Even on the brightest day, William Prescott Elementary School stands dark and foreboding in the Hill Section of Scranton. Mold has attacked walls, ceilings and who knows what else in the neighborhood public school, threatening to sicken and harm countless children whose futures are shaped in the hallowed halls of the building.
I have unofficially renamed the school.
From now until resolution – assuming such remedy occurs - we will call the city institution “Toxic Elementary School.”
At Toxic Elementary School, dreams become nightmares, sickness overcomes health and safety is cast into the wind like so many mold spores taking flight into the atmosphere to be inhaled by little lungs that bleed easily.
At Toxic Elementary, your children are at risk. At Toxic Elementary danger lurks around every corner. At Toxic Elementary even two apples a day might not keep the doctor away.
But how many of the nine “directors” at the Scranton School District admit any knowledge of the March report that notified officials of the clear and present danger to health?
Their silence is deafening.
District Superintendant William “Billy” King says he didn’t know about the March report until September 11. Parents who got their hands on the report gave a copy to Principal Al O’Donnell about two weeks ago.
No school district official has taken public responsibility for ordering the report, paying for the report or even reading the report. And, even though the school district is under state investigation for alleged cheating, nobody stands accused of copying the report and handing it out to colleagues to help head off scandal and worse.
The answers were all there in the March report. Mold threatened anybody and everybody who set foot in the school and took a breath. But everybody in any position of responsibility failed to do anything about it.
Children stood on a cliff and adults pushed them off.
Once the news broke, damage control began. But, instead of closing the school until specialists fixed the problem, the children were expected to stay. They are inside Toxic Elementary School at this very moment that I write these words, breathing the mold and awaiting whatever result comes their way.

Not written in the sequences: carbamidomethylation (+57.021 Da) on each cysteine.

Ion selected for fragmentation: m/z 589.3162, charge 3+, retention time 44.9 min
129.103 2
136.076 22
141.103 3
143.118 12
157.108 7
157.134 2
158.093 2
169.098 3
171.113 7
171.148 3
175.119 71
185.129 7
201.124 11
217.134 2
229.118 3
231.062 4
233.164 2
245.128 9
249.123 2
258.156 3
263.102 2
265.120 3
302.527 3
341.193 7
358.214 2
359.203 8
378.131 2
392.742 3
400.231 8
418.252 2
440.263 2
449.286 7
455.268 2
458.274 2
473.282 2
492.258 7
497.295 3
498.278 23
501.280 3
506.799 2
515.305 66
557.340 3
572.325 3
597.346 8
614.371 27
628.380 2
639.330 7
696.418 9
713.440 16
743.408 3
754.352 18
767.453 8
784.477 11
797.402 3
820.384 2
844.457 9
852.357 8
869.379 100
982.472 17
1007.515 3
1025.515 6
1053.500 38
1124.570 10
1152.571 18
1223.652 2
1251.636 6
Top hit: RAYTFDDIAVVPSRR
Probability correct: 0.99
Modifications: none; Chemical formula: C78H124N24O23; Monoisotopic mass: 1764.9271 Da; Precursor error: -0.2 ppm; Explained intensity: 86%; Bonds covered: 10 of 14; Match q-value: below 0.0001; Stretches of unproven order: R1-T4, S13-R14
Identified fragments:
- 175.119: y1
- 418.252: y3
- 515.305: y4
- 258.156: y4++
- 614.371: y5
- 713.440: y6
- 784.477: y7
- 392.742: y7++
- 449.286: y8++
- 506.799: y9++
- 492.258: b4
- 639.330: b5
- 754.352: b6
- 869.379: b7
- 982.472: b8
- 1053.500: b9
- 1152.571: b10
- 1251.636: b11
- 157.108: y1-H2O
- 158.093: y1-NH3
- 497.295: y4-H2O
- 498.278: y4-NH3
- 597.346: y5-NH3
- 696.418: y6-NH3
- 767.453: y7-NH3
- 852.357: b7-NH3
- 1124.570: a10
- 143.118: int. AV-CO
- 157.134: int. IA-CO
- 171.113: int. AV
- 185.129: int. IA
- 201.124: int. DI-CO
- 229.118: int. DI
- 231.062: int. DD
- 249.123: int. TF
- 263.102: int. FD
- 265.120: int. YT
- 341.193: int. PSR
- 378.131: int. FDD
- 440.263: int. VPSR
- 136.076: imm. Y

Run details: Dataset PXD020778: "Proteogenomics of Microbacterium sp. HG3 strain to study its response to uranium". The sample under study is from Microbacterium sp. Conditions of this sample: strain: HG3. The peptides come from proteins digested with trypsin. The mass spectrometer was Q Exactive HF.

Maybe nothing bad will happen. Maybe somebody will get sick. Maybe somebody will develop lung damage. Maybe some child will hemorrhage and die.
Scientific evidence documents that those risks are real.
All this could have been prevented. Yet, even when experts found evidence and issued a written report, school officials did nothing. They sat on the March report. A whole summer passed without mold repair work at the school. School district officials allowed the mold to grow more toxic. Even when district officials permanently closed another city school because of mold, they packed those vulnerable children off to join their new classmates for a brand new school year at Toxic Elementary.
With their parents’ permission, two wonderful fourth-grade students at Toxic Elementary called my show last Friday to talk about their concerns. Both are worried about the mold. Brave and smart as they are, they’re scared.
One of the girls said she is more concerned about her four-year-old sister who attends pre-school at Toxic Elementary than she is for herself. Still, she said is allergic to mold and itches when she comes into contact with the live danger to her health. She also said she has a skin condition and worries about itching when she goes to school.
No matter what elected or appointed school officials do to try to distance themselves from this terrible matter, somebody knew about the mold. No matter how hard they try to shirk responsibility, somebody must take the blame.
But first children must be protected and the mold must be removed. Or, is it already too late? Is Toxic Elementary School beyond repair? Have little lungs already been damaged? Will grieving parents file lawsuits? Will police arrive at the school district offices downtown to investigate if school officials purposely recklessly endangered the lives of adults and children? Will parents show up by the hundreds at “Back to School Night” this Thursday at 7:00 p.m.?
Why 100 parents have not already massed in front of the school is beyond me.
If I had children who attended the school I’d be on the street with a clipboard and a petition demanding signatures and answers.
The public inaction of most parents is baffling. Maybe they’re suffering some kind of shock. Maybe the early, yet dire, consequences of Toxic Elementary School have already stricken them silent.